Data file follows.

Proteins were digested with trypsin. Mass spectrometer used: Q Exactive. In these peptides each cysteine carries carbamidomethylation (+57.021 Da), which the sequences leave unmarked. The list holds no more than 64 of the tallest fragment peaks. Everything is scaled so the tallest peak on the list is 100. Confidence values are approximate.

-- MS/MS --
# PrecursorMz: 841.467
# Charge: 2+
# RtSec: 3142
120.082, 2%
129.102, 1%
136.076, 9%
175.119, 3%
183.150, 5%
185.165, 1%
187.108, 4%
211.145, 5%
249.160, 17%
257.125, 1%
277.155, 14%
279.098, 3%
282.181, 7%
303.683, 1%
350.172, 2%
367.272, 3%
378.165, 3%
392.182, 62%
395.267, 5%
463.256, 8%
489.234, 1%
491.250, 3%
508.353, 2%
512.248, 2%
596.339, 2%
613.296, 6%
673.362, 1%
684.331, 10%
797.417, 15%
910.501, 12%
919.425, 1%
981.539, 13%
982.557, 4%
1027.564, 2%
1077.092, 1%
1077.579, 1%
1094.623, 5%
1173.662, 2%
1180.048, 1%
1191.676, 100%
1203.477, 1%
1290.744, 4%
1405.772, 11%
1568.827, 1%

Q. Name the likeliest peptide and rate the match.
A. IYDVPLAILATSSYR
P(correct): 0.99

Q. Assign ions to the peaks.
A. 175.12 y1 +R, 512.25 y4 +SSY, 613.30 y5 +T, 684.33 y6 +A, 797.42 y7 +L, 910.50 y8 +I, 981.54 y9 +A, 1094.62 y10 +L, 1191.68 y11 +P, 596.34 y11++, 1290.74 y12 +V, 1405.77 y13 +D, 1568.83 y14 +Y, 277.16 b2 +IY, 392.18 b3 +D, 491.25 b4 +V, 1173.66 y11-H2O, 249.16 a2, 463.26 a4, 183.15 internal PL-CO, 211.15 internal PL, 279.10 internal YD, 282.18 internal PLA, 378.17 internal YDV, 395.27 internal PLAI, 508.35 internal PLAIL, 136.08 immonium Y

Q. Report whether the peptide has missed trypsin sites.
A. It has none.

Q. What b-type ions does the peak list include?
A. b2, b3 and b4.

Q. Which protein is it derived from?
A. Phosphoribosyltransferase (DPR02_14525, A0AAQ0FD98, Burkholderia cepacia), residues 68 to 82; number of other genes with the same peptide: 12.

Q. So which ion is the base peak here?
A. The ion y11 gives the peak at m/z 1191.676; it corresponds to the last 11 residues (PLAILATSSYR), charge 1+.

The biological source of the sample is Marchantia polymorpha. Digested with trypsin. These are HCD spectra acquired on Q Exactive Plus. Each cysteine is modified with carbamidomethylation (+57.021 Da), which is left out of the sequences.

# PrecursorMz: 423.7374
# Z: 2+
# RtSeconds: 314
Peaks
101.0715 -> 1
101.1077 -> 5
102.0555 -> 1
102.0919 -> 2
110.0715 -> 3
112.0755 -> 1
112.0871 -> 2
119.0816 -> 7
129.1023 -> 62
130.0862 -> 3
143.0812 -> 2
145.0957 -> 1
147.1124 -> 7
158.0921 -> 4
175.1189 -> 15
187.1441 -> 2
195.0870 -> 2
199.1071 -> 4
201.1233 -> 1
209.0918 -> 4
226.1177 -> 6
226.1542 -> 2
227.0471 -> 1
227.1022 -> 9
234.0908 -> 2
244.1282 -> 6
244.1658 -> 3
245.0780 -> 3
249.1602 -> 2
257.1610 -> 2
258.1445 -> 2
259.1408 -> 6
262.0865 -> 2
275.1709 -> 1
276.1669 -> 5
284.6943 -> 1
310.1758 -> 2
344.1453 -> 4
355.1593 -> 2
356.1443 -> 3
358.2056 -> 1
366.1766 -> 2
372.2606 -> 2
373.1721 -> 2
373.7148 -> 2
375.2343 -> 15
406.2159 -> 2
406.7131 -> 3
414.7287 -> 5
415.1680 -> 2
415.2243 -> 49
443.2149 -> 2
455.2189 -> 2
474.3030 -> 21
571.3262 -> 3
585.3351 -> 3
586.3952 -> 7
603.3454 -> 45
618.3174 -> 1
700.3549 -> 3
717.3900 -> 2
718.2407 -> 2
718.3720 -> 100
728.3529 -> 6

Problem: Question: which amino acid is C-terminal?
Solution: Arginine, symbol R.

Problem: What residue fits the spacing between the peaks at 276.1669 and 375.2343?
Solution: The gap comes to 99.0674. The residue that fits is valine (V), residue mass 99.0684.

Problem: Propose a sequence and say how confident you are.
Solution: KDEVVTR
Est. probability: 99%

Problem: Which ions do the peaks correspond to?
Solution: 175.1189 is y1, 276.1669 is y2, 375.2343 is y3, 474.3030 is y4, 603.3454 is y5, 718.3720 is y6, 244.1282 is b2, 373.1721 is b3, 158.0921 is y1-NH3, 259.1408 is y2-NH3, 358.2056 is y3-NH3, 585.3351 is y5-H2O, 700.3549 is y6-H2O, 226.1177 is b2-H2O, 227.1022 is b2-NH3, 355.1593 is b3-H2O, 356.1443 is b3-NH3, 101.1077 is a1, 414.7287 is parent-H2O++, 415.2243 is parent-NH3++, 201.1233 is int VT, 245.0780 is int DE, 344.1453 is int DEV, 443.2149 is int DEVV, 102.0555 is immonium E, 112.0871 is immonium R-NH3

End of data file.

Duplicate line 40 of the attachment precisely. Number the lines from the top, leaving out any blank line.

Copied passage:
1077.092, 1%